Phone: +46 31 7723180


Dept of Applied Physics
Chalmers University of Technology
SE-412 96 Göteborg

Running away and radiating

Particle acceleration and radiation in plasmas has a wide variety of applications, ranging from cancer therapy and lightning initiation, to the improved design of fusion devices for large scale energy production. The goal of this project is to build a flexible ensemble of theoretical and numerical models that describes the acceleration processes and the resulting fast particle dynamics in two focus areas: magnetic fusion plasmas and laser-produced plasmas.

The fundamental questions that are addressed in this project are: (1) how are the particles raised from the thermal level to higher energies, (2) what are the dynamics of and the radiation emitted by these particles and (3) how do the superthermal particles affect the rest of the plasma. Radiation here is used in a broad sense: it includes electromagnetic waves and particle generation (e.g. neutron or positron production).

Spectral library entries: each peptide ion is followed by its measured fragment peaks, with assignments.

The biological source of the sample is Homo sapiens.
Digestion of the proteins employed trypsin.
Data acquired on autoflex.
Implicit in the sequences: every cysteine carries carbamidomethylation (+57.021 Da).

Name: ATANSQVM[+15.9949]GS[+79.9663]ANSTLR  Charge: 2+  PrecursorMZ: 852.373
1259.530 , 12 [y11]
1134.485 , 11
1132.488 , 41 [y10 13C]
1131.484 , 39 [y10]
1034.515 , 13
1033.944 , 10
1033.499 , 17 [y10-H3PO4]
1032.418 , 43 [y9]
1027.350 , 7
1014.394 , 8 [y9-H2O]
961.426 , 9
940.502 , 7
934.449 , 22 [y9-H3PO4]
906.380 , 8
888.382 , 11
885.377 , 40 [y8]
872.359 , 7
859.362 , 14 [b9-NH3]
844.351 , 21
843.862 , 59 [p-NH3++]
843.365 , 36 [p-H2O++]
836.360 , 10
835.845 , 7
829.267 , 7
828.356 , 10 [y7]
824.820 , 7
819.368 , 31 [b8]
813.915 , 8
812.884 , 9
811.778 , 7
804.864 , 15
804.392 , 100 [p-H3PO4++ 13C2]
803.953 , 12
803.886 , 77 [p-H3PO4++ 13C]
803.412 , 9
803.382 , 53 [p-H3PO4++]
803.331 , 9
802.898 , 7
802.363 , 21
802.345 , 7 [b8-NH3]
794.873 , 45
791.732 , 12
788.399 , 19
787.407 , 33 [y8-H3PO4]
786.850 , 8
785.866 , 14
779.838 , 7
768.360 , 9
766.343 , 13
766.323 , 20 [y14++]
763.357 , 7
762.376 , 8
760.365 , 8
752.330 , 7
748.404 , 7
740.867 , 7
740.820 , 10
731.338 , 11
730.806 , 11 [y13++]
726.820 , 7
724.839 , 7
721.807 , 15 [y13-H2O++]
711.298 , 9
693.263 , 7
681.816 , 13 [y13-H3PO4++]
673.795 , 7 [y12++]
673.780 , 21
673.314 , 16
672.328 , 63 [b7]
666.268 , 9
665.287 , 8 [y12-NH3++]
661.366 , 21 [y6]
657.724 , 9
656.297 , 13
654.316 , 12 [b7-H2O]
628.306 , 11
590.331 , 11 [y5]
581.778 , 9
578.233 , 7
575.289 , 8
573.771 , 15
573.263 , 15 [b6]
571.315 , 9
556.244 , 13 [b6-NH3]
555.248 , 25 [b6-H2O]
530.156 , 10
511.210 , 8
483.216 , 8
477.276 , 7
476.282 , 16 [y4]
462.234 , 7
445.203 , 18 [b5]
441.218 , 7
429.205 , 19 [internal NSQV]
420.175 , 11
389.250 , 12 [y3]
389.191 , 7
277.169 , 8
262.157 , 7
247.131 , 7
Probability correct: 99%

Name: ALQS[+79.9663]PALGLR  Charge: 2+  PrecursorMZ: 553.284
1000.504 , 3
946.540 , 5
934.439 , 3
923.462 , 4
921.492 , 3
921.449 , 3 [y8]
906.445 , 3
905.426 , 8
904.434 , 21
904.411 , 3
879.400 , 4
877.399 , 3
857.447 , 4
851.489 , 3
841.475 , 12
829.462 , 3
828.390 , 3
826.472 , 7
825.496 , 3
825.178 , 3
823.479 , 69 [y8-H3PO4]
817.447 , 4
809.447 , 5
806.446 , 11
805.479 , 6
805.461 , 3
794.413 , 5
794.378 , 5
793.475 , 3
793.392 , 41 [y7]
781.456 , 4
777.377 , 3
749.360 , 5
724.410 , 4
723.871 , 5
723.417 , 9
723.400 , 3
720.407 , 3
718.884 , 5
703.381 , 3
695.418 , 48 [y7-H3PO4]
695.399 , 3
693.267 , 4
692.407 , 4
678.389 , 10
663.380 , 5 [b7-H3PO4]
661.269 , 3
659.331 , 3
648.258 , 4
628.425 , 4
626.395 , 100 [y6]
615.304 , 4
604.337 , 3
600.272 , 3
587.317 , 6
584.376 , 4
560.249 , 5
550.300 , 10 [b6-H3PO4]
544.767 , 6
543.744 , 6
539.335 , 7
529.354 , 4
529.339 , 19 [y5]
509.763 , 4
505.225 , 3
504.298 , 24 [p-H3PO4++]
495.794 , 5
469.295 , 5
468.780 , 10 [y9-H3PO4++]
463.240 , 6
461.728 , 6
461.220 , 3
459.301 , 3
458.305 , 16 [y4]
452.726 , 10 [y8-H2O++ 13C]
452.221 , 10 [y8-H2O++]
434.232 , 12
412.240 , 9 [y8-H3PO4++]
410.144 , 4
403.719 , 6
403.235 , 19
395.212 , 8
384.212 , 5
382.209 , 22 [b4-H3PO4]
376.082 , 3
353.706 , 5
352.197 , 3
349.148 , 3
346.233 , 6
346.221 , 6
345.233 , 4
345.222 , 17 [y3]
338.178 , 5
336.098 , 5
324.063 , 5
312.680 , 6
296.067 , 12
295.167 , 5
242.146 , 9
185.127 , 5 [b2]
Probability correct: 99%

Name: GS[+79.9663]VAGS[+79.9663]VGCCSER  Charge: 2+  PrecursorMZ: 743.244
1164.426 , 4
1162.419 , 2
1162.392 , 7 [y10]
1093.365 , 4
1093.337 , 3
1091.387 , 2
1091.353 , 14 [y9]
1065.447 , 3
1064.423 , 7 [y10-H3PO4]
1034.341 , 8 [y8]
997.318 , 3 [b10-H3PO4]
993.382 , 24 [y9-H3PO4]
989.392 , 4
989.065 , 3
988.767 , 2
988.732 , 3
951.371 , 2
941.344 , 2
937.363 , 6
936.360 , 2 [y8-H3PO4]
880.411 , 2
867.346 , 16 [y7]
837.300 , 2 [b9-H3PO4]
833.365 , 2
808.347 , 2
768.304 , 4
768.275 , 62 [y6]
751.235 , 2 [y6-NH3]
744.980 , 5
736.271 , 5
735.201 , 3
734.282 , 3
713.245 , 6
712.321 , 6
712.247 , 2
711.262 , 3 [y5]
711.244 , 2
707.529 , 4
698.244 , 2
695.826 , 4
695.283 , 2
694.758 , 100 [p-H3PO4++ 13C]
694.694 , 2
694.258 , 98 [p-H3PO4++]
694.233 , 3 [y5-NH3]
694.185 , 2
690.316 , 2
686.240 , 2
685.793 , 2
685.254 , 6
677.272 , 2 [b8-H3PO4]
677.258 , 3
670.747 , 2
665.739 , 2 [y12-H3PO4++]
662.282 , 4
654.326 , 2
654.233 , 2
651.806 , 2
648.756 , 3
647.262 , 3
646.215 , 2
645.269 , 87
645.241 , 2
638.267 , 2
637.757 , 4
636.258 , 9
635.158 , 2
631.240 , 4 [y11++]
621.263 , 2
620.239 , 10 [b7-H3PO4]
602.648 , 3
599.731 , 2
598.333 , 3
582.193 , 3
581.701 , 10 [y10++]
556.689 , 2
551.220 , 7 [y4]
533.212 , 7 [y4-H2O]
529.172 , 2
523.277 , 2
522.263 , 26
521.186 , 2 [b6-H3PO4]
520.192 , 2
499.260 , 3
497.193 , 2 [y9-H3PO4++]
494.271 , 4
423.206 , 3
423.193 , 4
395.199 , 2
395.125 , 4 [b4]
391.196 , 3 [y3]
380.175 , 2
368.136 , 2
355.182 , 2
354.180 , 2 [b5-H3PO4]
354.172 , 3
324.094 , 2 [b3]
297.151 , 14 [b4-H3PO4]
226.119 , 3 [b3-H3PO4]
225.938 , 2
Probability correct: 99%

The project is focused on questions relevant to magnetic fusion plasmas and laser-produced plasmas. The solutions, however, are constructed in a general way, which allows extension to other types of plasma (e.g. magnetospheric plasmas, solar flares). The motivation to study charged particle beam formation is different in the two focus areas: in magnetic fusion plasmas an important concern is the generation of runaways and in laser-produced plasmas the interest concerns advanced radiation sources. It is from these that the title of the project, ``Running away and Radiating'', stems.

The project is funded by the European Research Council (ERC-2014-CoG grant 647121).

Project participants: Linnea Hesslow, Edmund Highcock, Tünde Fülöp. Collaborators: Adam Stahl, Ola Embreus, Istvan Pusztai, Evangelos Siminos, Benjamin Svedung Wettervik, Yevgen Kazakov (LPP/ERM, Brussels), Gergely Papp (Max-Planck-Princeton Center, Garching), Matt Landreman (University of Maryland).